March marks the beginning of Women’s History Month. While women deserve recognition every day, this time of year presents a perfect opportunity to pay homage to women of the past and present.
The five writing activities below prompt middle and high school students to explore women’s achievements while also honoring the ongoing fight for progress and equality.
Writing a Historical Dialogue
This prompt introduces students to 16 women who have contributed greatly to history, arts, activism, and science. Students choose one of the contributors, complete additional research, and write a dialogue between themselves and the person.
Goals for Gender Equality
After learning about a gender discrimination lawsuit filed by the U.S. women’s national soccer team, students consider contemporary examples of gender inequality in school, sports, and other group settings. Then, in an essay, students define gender equality and why it matters.
Students interview a woman they respect and admire. Then they use information from the interview to create a narrative about the person. This prompt could lead to a larger oral history project.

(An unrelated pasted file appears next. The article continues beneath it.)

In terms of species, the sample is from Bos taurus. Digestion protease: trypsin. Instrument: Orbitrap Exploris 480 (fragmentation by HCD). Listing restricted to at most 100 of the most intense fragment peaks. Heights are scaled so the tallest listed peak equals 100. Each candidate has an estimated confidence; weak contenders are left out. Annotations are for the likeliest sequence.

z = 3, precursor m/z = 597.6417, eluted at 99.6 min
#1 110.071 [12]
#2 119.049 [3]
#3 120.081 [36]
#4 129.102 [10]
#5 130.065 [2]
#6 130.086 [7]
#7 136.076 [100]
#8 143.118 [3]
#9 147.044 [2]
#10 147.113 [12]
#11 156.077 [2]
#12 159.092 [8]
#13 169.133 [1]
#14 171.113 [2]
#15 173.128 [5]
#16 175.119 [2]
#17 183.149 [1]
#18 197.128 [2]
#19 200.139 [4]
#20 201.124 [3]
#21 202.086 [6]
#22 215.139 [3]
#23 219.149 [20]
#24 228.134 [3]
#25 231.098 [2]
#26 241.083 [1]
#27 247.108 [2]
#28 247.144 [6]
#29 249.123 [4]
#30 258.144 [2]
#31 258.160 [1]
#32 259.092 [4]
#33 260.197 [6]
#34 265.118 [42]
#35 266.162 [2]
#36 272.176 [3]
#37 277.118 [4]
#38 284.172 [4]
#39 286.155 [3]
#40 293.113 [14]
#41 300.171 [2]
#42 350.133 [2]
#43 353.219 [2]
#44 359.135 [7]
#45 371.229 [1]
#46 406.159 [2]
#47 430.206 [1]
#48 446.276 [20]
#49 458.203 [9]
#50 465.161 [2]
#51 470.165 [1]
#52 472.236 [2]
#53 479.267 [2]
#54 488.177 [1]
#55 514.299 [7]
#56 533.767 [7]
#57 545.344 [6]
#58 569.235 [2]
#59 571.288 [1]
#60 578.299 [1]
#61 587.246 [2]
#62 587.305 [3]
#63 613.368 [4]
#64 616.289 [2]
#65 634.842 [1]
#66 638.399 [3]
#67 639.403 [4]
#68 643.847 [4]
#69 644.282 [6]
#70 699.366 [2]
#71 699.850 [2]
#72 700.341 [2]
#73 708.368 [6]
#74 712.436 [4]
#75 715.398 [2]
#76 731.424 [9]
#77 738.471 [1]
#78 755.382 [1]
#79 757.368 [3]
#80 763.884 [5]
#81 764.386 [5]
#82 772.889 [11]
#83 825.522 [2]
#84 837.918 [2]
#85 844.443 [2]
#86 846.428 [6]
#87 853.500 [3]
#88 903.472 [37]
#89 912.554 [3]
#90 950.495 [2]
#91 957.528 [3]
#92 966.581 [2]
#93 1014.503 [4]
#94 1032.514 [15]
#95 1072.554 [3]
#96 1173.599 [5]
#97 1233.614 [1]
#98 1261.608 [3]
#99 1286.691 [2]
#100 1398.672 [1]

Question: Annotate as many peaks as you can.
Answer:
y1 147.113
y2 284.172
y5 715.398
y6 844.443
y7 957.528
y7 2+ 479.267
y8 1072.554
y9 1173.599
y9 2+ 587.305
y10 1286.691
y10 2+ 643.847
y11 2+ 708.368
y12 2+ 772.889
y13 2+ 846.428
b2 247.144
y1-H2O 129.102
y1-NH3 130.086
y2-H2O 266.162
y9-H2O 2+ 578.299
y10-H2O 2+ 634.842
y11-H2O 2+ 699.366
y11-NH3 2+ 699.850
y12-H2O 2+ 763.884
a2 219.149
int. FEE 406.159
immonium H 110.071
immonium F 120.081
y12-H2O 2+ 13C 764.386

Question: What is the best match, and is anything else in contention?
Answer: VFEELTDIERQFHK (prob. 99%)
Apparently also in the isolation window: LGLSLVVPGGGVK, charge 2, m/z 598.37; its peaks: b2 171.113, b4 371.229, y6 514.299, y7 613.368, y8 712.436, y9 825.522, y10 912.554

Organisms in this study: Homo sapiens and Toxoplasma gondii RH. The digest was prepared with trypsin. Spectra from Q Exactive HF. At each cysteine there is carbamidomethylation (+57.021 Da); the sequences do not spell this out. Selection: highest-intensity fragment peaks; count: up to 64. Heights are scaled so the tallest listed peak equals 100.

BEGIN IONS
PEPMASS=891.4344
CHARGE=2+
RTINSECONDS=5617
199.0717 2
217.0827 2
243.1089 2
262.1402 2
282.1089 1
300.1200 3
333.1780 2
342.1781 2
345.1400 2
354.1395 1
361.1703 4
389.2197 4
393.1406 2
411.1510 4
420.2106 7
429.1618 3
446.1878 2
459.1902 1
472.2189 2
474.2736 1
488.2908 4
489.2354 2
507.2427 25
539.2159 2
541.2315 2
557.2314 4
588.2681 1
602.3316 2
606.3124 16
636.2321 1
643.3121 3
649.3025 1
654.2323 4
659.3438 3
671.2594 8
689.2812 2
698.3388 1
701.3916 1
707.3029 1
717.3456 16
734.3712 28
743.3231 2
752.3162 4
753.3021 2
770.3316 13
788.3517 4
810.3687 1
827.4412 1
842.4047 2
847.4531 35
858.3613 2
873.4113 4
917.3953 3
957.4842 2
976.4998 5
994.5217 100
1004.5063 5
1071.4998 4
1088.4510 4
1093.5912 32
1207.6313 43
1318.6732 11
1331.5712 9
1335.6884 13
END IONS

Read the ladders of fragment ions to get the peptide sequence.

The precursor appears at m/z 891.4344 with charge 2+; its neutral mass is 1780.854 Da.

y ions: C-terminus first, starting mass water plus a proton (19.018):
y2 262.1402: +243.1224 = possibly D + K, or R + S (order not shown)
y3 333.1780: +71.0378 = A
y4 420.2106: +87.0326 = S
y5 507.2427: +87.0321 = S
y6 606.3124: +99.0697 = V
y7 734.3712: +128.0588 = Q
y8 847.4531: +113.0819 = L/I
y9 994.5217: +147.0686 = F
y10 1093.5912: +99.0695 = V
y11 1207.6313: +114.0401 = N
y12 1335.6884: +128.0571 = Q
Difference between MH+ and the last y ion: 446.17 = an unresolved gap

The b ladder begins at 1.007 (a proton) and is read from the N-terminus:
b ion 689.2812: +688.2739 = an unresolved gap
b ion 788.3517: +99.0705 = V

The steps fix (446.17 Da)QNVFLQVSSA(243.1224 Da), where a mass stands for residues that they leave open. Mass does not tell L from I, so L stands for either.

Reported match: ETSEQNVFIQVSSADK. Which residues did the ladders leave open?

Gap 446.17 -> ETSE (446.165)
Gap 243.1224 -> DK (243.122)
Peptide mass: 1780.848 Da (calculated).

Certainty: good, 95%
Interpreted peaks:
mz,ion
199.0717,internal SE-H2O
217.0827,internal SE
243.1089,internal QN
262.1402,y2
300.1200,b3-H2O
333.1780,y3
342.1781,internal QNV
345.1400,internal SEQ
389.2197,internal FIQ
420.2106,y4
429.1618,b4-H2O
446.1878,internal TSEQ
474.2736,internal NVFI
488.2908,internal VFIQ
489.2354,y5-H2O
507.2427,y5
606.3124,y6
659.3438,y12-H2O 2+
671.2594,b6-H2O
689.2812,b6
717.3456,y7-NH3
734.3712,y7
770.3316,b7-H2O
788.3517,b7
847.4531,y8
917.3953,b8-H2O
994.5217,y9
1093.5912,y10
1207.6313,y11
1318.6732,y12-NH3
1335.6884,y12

Toying with Gender Stereotypes
Students analyze their favorite childhood toys for gender stereotypes. After contemplating what the toys suggest about gender roles and expectations, students write a letter to their younger selves, giving advice about the toys.
Analyzing a Heroine
Students fill out a "scouting report" about a female character from a book, TV show, or movie. They use details from their report to write a character analysis about the heroine.
Consider this support as you introduce the prompts.
By responding to these prompts, students will . . .
- Demonstrate a deeper appreciation of a person or issue in women's history.
- Gather information from print, digital, and/or primary sources to support writing.
- Draw evidence from literary or informational texts to support analysis, reflection, and research.
- Write clearly and coherently for an appropriate task, purpose, and audience.
Note: Some prompts will fulfill additional genre-based objectives.
- Adjust the prompt's language or instruction to meet the needs of your students.
- Utilize the extension activities at the end the prompts, which introduce larger projects the prompts may inspire.
- Build vocabulary about gender and women's issues. Before working individually on prompts, discuss and define terms such as gender, gender stereotypes, gender expressions, gender expectations, equality, etc. This lesson from Learning for Justice can help.
- Browse other helpful teaching resources for Women's History Month.